This is indicative of a pattern you see in Right-Wingers from Tucker Carlson to Aubrey McClendon echoing that infamous quote uttered by Molly Ivins regarding George W. Bush: “He was born on third base, and swears he hit a triple.”  The gods and giants of nepotism are always on hand to give you condescending, paternalistic advice about hard-work and the merits of slogging through hardscrabble American days and nights with the aid of your father’s million dollar cane collection. It’s a cottage industry.  So to recap: Government subsidies for me and/or the random machinist in Racine, WI-horrible and antithetical to American Way of life; but they magically become indispensable, ingenious tool of capitalist creation and moxie when employed by Ron Johnson and his ilk.  Got that?  Here’s the most Orwellian exchange and ridiculously implausible language destruction in the whole damn episode, a textbook example of how doublespeak is the new norm in our political ‘discourse,’ as reported by WKOW in Madison (emphasis mine):

The Oshkosh plastics factory owned by Republican senate candidate Ron Johnson was built, in part, with the assistance of a $1 million government-issued industrial development revenue bond

According to records provided by the city, the money was loaned to Wisconsin Industrial Shipping Supplies – Pacur’s previous name – a company owned by Johnson’s brother-in-law…

The funds were used to buy land, construct the building and buy equipment at the new factory, which Johnson said he co-owned on day one…

Johnson’s campaign says the money is a loan from private investors.

“‘I believe we’ve thoroughly covered industrial revenue bonds earlier on,” Sara Sendek, a Johnson spokeswoman, said. “It does not utilize taxpayer money or put taxpayers at risk.'”

See if you just grit your teeth and stare off into space, while insistently, yet always serenely and professionally, repeating that “What appears Black is, actually, White” you may be able to win a seat in the United States Senate at the expense of one of the few members of that body who actually puts the concerns of his constituents into legislation.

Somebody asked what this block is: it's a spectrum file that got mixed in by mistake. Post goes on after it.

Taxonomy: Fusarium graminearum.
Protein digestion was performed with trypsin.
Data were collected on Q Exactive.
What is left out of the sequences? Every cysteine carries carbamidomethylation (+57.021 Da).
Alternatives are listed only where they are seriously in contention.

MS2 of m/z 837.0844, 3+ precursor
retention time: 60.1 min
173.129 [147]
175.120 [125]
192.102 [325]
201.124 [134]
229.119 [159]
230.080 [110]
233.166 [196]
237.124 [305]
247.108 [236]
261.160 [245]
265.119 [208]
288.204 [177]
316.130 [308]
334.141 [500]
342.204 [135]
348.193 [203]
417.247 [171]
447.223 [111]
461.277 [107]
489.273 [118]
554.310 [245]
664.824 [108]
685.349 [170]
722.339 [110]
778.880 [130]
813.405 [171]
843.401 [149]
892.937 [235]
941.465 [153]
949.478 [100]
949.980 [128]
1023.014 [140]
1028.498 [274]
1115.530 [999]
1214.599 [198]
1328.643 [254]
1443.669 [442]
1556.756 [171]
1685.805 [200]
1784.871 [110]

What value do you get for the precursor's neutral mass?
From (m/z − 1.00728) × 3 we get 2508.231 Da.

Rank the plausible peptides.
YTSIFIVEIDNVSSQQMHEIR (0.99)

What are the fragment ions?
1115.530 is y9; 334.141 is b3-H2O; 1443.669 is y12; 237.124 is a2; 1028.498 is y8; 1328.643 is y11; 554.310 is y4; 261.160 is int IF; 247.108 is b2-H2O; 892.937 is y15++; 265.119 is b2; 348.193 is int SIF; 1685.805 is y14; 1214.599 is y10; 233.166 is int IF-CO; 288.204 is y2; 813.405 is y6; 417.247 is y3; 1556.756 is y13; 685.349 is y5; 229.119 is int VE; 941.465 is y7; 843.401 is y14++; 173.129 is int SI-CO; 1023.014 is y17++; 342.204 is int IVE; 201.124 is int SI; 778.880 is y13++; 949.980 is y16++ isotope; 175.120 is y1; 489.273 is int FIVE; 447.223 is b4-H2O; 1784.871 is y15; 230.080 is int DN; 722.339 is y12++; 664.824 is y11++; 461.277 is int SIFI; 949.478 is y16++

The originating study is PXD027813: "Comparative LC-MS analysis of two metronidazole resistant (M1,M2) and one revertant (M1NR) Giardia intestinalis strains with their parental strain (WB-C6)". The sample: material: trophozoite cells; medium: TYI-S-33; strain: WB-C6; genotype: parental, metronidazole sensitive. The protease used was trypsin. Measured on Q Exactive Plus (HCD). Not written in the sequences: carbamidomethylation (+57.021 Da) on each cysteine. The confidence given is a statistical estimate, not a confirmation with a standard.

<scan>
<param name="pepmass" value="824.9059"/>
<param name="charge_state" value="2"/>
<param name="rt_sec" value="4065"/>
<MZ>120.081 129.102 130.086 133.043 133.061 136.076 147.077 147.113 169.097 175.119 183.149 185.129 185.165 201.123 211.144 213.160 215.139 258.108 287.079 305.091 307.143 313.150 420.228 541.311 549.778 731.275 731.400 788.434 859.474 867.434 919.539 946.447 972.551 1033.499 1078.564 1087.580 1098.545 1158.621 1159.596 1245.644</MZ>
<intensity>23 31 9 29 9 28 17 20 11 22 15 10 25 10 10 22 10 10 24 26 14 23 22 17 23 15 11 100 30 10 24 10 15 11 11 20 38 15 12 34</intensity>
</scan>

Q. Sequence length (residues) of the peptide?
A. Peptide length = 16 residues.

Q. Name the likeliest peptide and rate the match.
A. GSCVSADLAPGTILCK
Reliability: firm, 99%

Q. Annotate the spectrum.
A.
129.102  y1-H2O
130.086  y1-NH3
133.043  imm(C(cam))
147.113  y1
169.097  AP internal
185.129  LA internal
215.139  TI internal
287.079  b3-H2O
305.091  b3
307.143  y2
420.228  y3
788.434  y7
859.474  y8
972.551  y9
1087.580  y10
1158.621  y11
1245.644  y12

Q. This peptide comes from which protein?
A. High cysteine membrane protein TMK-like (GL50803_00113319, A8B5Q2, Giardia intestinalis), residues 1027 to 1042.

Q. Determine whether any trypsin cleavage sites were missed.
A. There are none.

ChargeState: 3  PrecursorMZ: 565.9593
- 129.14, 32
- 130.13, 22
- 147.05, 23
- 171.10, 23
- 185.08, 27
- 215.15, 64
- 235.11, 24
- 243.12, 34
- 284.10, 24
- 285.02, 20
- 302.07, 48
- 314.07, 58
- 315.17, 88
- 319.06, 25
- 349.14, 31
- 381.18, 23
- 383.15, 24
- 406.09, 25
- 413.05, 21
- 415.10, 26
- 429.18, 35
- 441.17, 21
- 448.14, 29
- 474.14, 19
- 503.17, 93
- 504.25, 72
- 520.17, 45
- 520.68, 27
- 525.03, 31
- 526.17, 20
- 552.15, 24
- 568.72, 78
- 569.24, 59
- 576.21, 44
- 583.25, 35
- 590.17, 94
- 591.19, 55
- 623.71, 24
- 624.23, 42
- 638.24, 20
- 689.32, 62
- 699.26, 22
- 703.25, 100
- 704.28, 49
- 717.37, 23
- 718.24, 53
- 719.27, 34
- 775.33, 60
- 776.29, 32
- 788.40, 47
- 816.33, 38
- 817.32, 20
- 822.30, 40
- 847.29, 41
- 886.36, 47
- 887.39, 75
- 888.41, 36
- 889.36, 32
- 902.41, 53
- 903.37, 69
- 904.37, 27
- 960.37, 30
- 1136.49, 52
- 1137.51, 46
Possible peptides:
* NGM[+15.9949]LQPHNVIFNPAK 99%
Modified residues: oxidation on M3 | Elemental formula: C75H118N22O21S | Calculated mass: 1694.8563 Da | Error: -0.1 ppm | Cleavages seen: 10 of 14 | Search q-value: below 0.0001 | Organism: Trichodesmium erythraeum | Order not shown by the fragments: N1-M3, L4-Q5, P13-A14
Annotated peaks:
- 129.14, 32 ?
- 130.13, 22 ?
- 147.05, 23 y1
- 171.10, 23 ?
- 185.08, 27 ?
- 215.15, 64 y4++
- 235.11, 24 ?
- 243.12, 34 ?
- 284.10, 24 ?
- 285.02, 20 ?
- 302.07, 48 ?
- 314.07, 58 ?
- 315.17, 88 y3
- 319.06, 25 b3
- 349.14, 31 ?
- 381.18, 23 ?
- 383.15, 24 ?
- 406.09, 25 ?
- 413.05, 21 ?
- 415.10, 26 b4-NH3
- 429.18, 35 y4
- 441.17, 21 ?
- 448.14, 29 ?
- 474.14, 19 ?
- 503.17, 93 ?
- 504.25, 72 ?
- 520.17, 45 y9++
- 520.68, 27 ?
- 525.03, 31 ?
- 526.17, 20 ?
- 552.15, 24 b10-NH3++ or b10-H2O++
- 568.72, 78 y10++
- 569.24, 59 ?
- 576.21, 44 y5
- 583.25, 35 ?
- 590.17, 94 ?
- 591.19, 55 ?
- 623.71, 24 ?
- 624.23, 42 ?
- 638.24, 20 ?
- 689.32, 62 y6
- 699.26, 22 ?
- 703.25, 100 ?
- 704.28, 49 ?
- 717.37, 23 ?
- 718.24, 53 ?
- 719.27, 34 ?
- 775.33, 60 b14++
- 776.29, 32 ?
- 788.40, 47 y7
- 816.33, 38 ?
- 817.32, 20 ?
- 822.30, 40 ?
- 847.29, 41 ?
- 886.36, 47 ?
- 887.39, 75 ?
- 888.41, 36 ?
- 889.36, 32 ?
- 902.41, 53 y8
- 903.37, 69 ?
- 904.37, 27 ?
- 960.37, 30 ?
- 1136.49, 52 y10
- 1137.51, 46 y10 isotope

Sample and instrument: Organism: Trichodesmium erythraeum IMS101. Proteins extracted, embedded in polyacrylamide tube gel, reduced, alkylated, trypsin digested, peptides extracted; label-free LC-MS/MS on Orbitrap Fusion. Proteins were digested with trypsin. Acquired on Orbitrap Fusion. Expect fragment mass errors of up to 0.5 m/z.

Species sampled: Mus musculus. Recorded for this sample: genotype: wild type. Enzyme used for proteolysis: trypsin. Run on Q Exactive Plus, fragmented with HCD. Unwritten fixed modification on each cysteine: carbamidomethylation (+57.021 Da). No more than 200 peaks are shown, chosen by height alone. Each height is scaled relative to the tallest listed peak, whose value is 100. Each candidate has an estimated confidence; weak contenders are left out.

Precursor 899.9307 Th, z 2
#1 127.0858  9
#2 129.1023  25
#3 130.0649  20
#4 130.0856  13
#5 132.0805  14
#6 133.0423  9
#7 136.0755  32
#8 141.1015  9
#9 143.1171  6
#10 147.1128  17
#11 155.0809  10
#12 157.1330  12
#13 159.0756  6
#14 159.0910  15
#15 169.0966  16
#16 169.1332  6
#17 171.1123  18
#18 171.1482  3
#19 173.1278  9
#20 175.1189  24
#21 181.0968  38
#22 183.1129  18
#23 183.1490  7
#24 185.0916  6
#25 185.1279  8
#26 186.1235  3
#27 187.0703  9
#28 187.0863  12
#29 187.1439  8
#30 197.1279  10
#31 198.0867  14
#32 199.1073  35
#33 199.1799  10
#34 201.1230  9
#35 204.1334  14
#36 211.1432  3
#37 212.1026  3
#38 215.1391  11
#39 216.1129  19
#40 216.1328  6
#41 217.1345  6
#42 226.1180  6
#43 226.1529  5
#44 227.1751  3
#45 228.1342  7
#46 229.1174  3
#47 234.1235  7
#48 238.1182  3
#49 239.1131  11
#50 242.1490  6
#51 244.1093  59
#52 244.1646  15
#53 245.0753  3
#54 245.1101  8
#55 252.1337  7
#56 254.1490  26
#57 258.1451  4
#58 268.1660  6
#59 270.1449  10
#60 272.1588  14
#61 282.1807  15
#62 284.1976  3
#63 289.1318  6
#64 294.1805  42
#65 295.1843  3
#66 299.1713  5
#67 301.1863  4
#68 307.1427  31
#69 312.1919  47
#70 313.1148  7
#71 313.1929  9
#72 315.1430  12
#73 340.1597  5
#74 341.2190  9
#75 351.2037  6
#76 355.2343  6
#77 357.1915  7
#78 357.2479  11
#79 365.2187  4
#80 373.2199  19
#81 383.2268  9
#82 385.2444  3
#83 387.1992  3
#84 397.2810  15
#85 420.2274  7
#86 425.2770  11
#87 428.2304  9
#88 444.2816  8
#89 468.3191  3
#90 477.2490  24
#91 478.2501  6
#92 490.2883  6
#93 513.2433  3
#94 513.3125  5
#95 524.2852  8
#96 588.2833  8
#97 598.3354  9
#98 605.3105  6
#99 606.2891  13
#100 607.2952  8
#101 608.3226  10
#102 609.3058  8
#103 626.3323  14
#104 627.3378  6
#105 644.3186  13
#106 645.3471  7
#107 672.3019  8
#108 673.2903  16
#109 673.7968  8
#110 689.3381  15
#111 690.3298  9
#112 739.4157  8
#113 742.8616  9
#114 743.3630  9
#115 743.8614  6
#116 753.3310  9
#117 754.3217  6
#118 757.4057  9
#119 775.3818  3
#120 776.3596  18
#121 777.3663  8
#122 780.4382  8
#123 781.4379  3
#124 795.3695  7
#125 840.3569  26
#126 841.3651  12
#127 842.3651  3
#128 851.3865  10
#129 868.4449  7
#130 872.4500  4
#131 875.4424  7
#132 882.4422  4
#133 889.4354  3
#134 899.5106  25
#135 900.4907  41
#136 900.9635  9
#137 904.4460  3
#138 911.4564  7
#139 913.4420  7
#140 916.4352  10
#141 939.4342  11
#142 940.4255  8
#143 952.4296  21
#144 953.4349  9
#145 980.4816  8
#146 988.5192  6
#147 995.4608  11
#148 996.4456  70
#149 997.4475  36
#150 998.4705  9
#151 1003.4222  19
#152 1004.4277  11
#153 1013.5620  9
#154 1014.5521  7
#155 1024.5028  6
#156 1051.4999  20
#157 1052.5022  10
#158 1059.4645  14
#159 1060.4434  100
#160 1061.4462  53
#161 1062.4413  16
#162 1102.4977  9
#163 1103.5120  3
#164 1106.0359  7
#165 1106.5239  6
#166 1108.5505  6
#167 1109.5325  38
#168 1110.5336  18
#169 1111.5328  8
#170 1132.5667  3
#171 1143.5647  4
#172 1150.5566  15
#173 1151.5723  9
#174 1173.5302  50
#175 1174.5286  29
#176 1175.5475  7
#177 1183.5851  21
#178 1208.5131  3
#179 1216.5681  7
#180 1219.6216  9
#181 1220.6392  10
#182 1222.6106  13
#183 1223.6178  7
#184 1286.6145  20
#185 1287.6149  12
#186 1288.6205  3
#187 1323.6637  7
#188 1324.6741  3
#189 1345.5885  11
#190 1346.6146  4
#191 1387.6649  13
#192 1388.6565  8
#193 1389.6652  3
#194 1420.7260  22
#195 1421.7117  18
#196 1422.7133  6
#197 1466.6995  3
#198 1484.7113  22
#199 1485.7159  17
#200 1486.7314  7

Yet another layer of Johnson’s loathsome Orwellian doublethink dissonance is that like all Tea Party ciphers he is ostensibly, openly a fierce critic of the bank bailout, until you look at his campaign donations and strangely enough you notice a lot of contributions from the very banks he swore should not have been bailed out.  Again, the Awl reports:

“For example, the cash Johnson received from the Financial Services Roundtable PAC on August 27 and the American Bankers Association PAC on July 8 and July 30 came from, amongst others, hardcore Treasury bailout beneficiaries such as JP Morgan Chase, SunTrust, Bank of America, Regions Financial, Zions and First Horizon. The money Ron Johnson received from the Bluegrass and Senate Majority Fund PACs came, in part, from one of the greatest bailout beneficiaries of them all, Goldman Sachs. Despite statements about staying out of politics this cycle, Goldman donated to both PACs on March 31 of this year. On June 24, Ron Johnson’s campaign received two $5,000 donations from the Bluegrass PAC, a day later the campaign received two donations from the Senate Majority PAC in the same amounts.

To be clear, while it may not be the backbone of his funding, some of the very bailout money that Ron Johnson has criticized is now funding his campaign.”

There you have it: The New American Way in Politics.